Teacher Pay

Most Memphis teachers are due a 3 percent raise this year, but who and when?

PHOTO: Ruma Kumar/Chalkbeat
Allison Graybeal teaches her Algebra I class at Middle College High School in Memphis.

Like many educators in Tennessee’s largest school district, Comeshia Williams was a little confused about her first paycheck of the new school year.

A 17-year veteran of Memphis schools, Williams and her colleagues at Northaven Elementary School got their first check in mid-August. But their salaries didn’t reflect the 3 percent raise allotted for top teachers under Shelby County Schools’ 2016-17 budget.

“The whole pay scale for the district has changed over the past few years,” Williams said. “There hasn’t been a lot of conversation. That’s led to a lot of confusion among teachers.”

Details about the new compensation plan emerged last week when Superintendent Dorsey Hopson emailed teachers with an update.

Educators will get the raise if they rank a 3, 4 and 5 on a scale of 1 to 5 on their last evaluations, he wrote. That includes not only teachers but librarians, counselors, instructional facilitators, coaches, social workers and psychologists. (Last year, 89 percent of district educators scored a 3, 4 or 5 on their evaluations.)

Hopson said the increases will show up in teachers’ paychecks beginning in October after the district receives teacher performance data from the State Department of Education. The raises will be retroactive.

In Tennessee, teacher evaluations are tied to student scores on the state’s standardized tests. But due to the cancellation of TNReady tests for grades 3-8 last spring, Shelby County Schools will rely on guidance from the State Department of Education’s evaluation model for rating teachers of those grades, said district spokeswoman Kristin Tallent.

Evaluations for high school teachers will still include student test scores, since TNReady wasn’t canceled for those grades. But those scores are a source of anxiety for secondary teachers, said Josalyn Tresvant, an instructional facilitator at Kate Bond Elementary School and a former teaching fellow with the U.S. Department of Education.

“We’re not confident the data will truly reflect the hard work put into students. There was so much stress surrounding the rollout of the test,” Tresvant said.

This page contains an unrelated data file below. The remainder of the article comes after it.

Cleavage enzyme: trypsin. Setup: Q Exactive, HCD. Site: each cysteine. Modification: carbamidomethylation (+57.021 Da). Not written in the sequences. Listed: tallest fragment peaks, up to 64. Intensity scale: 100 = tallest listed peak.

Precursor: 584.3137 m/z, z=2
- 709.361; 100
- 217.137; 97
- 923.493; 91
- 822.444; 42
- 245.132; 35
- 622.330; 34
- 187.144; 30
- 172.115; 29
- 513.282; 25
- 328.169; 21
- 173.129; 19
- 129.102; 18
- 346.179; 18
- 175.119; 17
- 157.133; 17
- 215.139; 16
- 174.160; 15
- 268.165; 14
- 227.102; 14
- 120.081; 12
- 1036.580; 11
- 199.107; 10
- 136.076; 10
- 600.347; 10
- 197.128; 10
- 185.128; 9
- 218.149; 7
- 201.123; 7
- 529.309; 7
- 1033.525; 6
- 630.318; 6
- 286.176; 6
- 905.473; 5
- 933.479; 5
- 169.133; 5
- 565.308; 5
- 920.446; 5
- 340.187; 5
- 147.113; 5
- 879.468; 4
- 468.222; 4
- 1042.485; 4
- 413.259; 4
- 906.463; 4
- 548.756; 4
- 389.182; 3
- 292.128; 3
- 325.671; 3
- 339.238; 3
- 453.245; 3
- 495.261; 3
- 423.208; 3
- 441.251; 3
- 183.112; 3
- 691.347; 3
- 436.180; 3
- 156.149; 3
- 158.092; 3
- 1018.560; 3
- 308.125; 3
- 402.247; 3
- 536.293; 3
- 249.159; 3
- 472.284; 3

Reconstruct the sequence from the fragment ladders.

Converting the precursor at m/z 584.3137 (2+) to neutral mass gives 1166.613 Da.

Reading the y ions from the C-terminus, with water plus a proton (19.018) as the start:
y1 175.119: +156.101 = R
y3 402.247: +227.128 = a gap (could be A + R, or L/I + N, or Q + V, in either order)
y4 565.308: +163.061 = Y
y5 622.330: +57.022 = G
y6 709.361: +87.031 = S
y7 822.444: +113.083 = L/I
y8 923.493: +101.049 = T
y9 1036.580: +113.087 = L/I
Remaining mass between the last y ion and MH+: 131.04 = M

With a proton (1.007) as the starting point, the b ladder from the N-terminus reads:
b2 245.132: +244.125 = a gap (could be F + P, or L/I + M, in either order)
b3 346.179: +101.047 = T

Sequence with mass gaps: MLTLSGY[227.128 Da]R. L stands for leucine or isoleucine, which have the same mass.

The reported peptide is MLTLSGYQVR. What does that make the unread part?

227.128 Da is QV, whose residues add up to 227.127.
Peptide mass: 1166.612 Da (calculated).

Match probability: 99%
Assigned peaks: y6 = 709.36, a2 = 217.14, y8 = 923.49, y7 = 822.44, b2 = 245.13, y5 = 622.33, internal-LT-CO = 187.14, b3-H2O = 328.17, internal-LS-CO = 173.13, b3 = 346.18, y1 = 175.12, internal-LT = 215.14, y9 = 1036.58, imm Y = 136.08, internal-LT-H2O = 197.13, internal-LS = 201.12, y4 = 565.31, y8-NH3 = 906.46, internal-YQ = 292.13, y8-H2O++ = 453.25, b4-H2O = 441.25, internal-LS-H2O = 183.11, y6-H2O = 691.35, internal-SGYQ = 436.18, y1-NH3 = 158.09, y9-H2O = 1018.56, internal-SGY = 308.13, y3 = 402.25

Tikeila Rucker, a district teacher and president of the United Educators Association, was surprised to learn that the district will plug TNReady data into evaluations for high school teachers.

“We were petitioning that all teachers receive a raise this year,” Rucker said. “I don’t really understand waiting to factor in results from a test that wasn’t ready. … But the fact remains that cost of living keeps increasing and our pay hasn’t, so this raise will be a very good thing for most of our teachers.”

Shelby County’s raise is being funded using new state money for teacher pay increases, according to Tallent.

This spring, the legislature approved Gov. Bill Haslam’s plan for a 4 percent increase for Tennessee’s K-12 educators. However, not all teachers will see that increase in their paychecks because of a provision that gives spending leeway to districts that already match or better the state’s weighted average salary of $43,216. Shelby County Schools has the highest average weighted salaries in the state at $54,187. (Read Chalkbeat’s explainer on why the disbursement of Tennessee’s two-year investment in teacher raises can vary from district to district.)

This year’s raise by Shelby County Schools will be the second significant increase for teachers since the 2013 merger of Memphis City Schools and legacy Shelby County Schools. The district awarded raises in 2015 based on seniority. This year’s raises are the first awarded based on performance.

Tresvant said the change in how the district awards raises is all the more reason to clearly communicate the process.

“They need to be even more transparent in their messaging around raises,” Tresvant said. “It would have been awesome to know at the beginning of the year what was going on, so teachers weren’t questioning or confused. Teachers don’t want to feel like this is coming on the backend.”

Teacher Pay

Every Tennessee teacher will make at least $33,745 under new salary schedule

PHOTO: Patrick Wall

Some teachers in 46 Tennessee districts will see a pay boost next year after the State Board of Education voted Wednesday to raise the minimum salary for educators across the state.

The unanimous vote raises the minimum pay from $32,445 to $33,745, or an increase of 4 percent. The minimum salary is the lowest that a district can pay its teachers, and usually applies to new educators.

The boost under the new schedule won’t affect most Tennessee districts, including the largest ones in Memphis, Nashville, Knoxville and Chattanooga — where teacher salaries already exceed the state minimum. (You can see the list of districts impacted here.)